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Shocking study reveals Indian rice and wheat face nutritional decline and arsenic surge; are you at risk?

The revelations from the ICAR-led study paint a grim picture of the nutritional decline and toxin accumulation in India's staple grains. Urgent actions are needed to address this looming crisis, with a focus on sustainable agricultural practices that prioritize both yield and nutritional content.

Shocking study reveals Indian rice and wheat face nutritional decline and arsenic surge; are you at risk? snt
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First Published Jan 24, 2024, 6:46 PM IST

A concerning study conducted by scientists from the Indian Council of Agricultural Research (ICAR) has revealed a troubling reality regarding the high-yield varieties of rice and wheat, which are staple foods in the Indian diet. The findings, detailed in Down To Earth, indicate that these crops not only are losing their nutritional value but also accumulating harmful toxins. This revelation raises significant concerns about the potential impact on public health. According to the study, the rice and wheat consumed by Indians may have low nutritional value.

Over the past five decades, India has rapidly introduced high-yielding rice and wheat varieties to enhance food security. However, the ICAR-led study points to a distressing shift in the nutrient profiles of these modern-bred grains. Breeding programs designed to increase yields have unintentionally resulted in a significant decline in essential micronutrients such as zinc and iron, diminishing the dietary significance of these staple crops.

In addition to the decline in nutrient profiles, the breeding programs have resulted in a disturbing 1,493 percent increase in arsenic concentration in rice. This staggering rise in toxins adds another layer of concern to the already compromised nutritional value of the staple food grains.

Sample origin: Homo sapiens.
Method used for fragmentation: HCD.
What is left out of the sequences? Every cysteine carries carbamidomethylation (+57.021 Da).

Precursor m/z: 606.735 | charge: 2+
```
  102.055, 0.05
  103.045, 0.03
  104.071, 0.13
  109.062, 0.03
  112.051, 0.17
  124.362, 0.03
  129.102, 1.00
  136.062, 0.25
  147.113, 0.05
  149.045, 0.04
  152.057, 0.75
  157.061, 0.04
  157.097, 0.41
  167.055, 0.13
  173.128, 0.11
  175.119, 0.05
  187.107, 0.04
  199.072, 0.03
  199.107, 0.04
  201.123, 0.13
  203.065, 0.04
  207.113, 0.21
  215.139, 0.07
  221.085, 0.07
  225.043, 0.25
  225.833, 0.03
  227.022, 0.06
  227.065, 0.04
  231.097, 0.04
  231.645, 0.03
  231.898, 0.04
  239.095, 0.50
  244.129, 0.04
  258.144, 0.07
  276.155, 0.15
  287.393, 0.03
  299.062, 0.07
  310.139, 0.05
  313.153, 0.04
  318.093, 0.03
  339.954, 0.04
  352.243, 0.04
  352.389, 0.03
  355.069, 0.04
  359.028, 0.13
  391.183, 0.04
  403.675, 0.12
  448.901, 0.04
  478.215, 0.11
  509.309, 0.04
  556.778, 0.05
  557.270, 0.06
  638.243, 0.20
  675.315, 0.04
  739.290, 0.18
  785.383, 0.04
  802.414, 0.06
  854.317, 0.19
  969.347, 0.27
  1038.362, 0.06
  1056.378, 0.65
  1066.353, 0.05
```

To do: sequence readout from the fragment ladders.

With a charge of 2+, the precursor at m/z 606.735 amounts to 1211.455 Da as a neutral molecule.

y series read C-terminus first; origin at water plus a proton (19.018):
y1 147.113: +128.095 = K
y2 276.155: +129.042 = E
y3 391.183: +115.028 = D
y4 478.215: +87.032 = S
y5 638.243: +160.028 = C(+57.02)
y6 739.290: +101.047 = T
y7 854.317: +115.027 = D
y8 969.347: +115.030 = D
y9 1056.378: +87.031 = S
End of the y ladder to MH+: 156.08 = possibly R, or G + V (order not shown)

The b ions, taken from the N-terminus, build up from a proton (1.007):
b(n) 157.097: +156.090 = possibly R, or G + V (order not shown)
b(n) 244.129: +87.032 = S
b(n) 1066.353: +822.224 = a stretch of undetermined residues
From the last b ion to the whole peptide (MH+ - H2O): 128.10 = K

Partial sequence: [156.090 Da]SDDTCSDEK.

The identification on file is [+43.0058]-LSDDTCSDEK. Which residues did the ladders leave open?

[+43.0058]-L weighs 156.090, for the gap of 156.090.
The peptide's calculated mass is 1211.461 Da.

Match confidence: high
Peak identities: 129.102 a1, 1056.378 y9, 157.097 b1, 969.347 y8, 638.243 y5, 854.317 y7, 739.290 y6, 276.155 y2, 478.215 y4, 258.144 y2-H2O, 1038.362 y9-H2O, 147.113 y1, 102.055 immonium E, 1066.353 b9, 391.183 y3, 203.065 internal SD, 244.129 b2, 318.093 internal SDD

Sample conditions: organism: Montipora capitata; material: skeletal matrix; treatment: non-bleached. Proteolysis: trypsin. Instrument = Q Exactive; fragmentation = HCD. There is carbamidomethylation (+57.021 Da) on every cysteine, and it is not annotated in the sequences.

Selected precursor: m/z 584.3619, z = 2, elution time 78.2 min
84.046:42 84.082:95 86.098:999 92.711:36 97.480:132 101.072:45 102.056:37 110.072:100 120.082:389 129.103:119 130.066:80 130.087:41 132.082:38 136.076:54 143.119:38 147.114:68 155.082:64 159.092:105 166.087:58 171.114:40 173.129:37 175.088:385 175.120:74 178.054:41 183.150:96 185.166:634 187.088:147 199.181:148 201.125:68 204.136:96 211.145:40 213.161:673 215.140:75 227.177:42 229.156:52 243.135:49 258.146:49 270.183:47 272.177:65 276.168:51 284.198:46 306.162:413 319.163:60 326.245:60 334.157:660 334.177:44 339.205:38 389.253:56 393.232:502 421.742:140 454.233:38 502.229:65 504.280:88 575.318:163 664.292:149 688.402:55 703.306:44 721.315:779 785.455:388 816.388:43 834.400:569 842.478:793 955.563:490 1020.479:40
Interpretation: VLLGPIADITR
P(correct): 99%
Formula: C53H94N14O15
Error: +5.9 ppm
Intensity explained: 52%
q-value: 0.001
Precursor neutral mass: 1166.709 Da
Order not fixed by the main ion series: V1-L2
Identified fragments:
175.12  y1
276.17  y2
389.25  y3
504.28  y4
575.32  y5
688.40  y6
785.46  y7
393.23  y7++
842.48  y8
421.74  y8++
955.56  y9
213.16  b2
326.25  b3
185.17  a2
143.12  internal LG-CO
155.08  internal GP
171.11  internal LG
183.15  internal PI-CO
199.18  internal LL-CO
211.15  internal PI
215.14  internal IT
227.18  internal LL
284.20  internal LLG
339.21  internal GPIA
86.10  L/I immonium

Within the ongoing genetic modifications conducted under modern breeding programs, the report highlights that these plants have forfeited their natural evolutionary defense mechanisms against toxins. The unintended consequences of these breeding initiatives extend beyond nutrient depletion, impacting the plants' ability to resist harmful elements. This further heightens the potential health risks associated with the consumption of these essential staple foods.

Looking to the future, the study issues a warning that if current trends persist, by 2040, the nutritional impoverishment of these grains could contribute significantly to the growing burden of non-communicable diseases in the country. The swift adoption of high-yield varieties, originally intended to tackle food security challenges, has inadvertently compromised the nutritional integrity of the grains that form the foundation of the Indian diet.

Recognizing the gravity of the issue, substantial efforts are underway in India to address the declining nutritional profile of food grains. Agricultural scientists are exploring landraces and wild species of cultivated varieties as potential solutions. A special project on bio-fortification, initiated by the Union government, involves scientists at ICAR and other agricultural universities engaging in germplasm exploration to identify donor varieties with higher nutritional content.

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